(20 Books of Summer, #20) Irving’s parents were volunteer missionaries to Haiti between 1982 and 1991, when she was aged six to 15. Her father, Jon, was trained as an agronomist, and his passion was for planting trees to combat the negative effects of deforestation on the island (erosion and worsened flooding). But in a country blighted by political unrest, AIDS and poverty, people can’t think long-term; they need charcoal to light their stoves, so they cut down trees.
Along with an agricultural center, the American Baptist missionaries were closely associated with a hospital, Hôpital le Bon Samaritain, run by amateur archaeologist Dr. Hodges and his family. Although Apricot and her two younger sisters were young enough to adapt easily to life in a developing country, they were disoriented each time the family returned to California in between assignments. Their bonds were shaky due to her father’s temper, her parents’ rocky relationship, and the jealousy provoked over almost adopting a Haitian baby girl.
Irving drew on letters and cassette tape recordings, newsletters, and journals (her parents’ and her own) to recreate the decade in Haiti and the years since. This debut book was many years in the making – she started the project in 2001. “I inherited my father’s anger and his perfectionism. Haiti was a wound, an unhealed scab that I was afraid to pick open. But I knew that unless I faced that broken history, my own buried grief, like my father’s, would explode ways I couldn’t predict.”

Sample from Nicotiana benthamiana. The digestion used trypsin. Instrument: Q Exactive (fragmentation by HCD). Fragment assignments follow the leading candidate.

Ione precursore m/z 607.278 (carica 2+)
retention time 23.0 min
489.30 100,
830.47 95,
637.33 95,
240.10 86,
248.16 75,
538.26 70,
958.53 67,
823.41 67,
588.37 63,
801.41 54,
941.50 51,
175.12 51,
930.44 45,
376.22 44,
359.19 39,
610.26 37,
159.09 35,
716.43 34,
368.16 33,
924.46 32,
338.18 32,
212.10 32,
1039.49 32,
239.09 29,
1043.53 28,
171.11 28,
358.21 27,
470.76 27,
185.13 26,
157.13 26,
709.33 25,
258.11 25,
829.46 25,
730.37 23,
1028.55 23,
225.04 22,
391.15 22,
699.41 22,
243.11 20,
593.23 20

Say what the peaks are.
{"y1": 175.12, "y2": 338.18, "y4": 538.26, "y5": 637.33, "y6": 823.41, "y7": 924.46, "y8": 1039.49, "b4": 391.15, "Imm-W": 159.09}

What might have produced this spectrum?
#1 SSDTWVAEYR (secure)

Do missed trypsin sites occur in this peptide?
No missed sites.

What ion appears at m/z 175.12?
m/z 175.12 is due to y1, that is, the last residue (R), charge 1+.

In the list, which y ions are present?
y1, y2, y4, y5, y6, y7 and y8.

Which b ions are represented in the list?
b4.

She and her parents returned to the country after the 2010 earthquake: they were volunteers with a relief organization, while she reported for the This American Life radio program. I loved the ambivalent portrait of Haiti and, especially, of Jon, but couldn’t muster up much interest in secondary characters, hoped for more discussion of (loss of) faith, and thought the book about 80 pages too long. Irving writes wonderfully, though, especially when musing on Haiti’s pre-Columbian history; I’d gladly read a nature book about her life in Oregon, or a novel – in tone this reminded me of The Poisonwood Bible.
Some favorite lines:
If, like my father, you suffer from a savior complex, Haiti is a bleak assignment, but if you are able to enter it unguarded, shielded only by curiosity, you will find the sorrows entangled with a defiant joy.